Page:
Diets can be difficult to stick to over extended periods of time, and the health benefits aren’t always long lasting. In this study, researchers analyzed 121 studies encompassing 21,942 people looking at the impacts of 14 popular diets (Mediterranean diet, low carb diet, low fat diet, etc.) after 6 months and 12 months. After 6 months, most of the diets resulted in a modest weight loss as well as improvements in blood pressure and LDL (“bad”) cholesterol. However, after 12 months, weight loss had diminished, and only those on a Mediterranean diet continued to see lower blood pressure.
BMJ. 2020 Apr 1;369:m696. doi: 10.1136/bmj.m696. (Ge L et al.)

Dairy Foods Linked with Lower Risk of High Blood Pressure, Diabetes, Metabolic Syndrome

Dairy foods are a complex bunch. On the one hand, they provide a number of important nutrients such as protein, calcium and phosphorus. On the other hand, they can also contribute to saturated fat and sodium intake, and the calories in higher-fat dairy products can add up quickly. In this study, researchers analyzed the eating habits and health outcomes of 147,812 people from 21 countries around the world. Those eating at least 2 servings of dairy foods per day (including milk, cheese and yogurt) were 11% less likely to have high blood pressure, 14% less likely to have diabetes, and also significantly more likely to have smaller waist sizes, lower BMIs, and lower blood sugar, as well as higher levels of LDL (“bad”) cholesterol. Interestingly, low-fat dairy was linked with a higher risk of metabolic syndrome (a risky combination of high blood pressure, high blood sugar, high cholesterol, and/or excess fat around the waist), while full-fat dairy was linked with a lower risk of metabolic syndrome. The authors conclude that there is a “need for large randomized trials of dairy intake, including an evaluation of different types of dairy (fermented vs non-fermented) and fat content (whole fat vs low fat).”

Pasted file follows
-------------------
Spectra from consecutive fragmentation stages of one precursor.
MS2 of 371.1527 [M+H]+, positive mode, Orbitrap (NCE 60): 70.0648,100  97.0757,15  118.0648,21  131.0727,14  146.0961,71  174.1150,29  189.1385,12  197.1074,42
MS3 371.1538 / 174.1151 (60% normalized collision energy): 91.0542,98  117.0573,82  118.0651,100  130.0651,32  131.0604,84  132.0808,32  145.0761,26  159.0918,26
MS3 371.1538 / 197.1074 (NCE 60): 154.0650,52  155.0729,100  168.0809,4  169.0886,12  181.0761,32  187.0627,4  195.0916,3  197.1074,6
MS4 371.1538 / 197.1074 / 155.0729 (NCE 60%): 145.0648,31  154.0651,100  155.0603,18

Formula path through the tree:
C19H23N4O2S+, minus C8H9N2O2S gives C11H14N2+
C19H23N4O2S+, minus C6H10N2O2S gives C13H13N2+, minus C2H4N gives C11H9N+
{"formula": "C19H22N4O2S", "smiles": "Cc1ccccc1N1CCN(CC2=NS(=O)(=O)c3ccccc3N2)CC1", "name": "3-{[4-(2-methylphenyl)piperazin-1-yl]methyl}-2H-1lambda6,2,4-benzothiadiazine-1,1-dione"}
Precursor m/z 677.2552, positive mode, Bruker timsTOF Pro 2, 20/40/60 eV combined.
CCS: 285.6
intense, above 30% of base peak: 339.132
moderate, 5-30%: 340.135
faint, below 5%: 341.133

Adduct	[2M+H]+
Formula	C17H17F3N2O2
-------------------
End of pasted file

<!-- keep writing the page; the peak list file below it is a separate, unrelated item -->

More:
BMJ Open Diabetes Res Care. 2020 Apr;8(1):e000826. doi: 10.1136/bmjdrc-2019-000826. (Bhavadharini B et al.)

Mediterranean Diet Linked with Healthier Vitamin D Levels

A traditional Mediterranean diet includes frequent seafood and frequent but small portions of dairy foods, leaving some to wonder how a Mediterranean diet relates to markers of bone health. In this study, researchers analyzed the diets and vitamin D levels (using 25(OH)D blood levels) of 284 overweight and obese adults in Italy. Vitamin D levels in the blood are important to study, as they can indicate whether someone’s bones are strong or at risk of osteoporosis. Those most closely following a Mediterranean diet were significantly more likely to have higher vitamin D levels, as well as to have healthier BMI, waist size, insulin levels, and triglycerides (a type of fat in the blood). Seafood, which is abundant in the Mediterranean diet, is an important source of vitamin D, and the authors suggest that vitamin D may partially explain the Mediterranean diet’s protective effect on osteoporosis.
Int J Food Sci Nutr. 2020 Mar 29;1-7. doi: 10.1080/09637486.2020.1744533. Online ahead of print. (Zupo R et al.)

Mediterranean Diet Linked with Better Lung Function in Aging

Lung function gradually declines with aging, but certain lifestyle changes may be able preserve lung function for a longer period of time. In a study of more than 2,000 adults ages 50+, those most closely following a Mediterranean diet had better lung function (as measured by peak expiratory flow rate) than those not following a Mediterranean diet, even after adjusting for factors like age, smoking history, and physical activity. When looking at specific foods, grains, dairy foods, and fish were all linked with better lung function.
Journal of the American College of Nutrition. 2020 Mar 23:1-6. doi: 10.1080/07315724.2020.1740114. [Epub ahead of print] (Papassotiriou I et al.)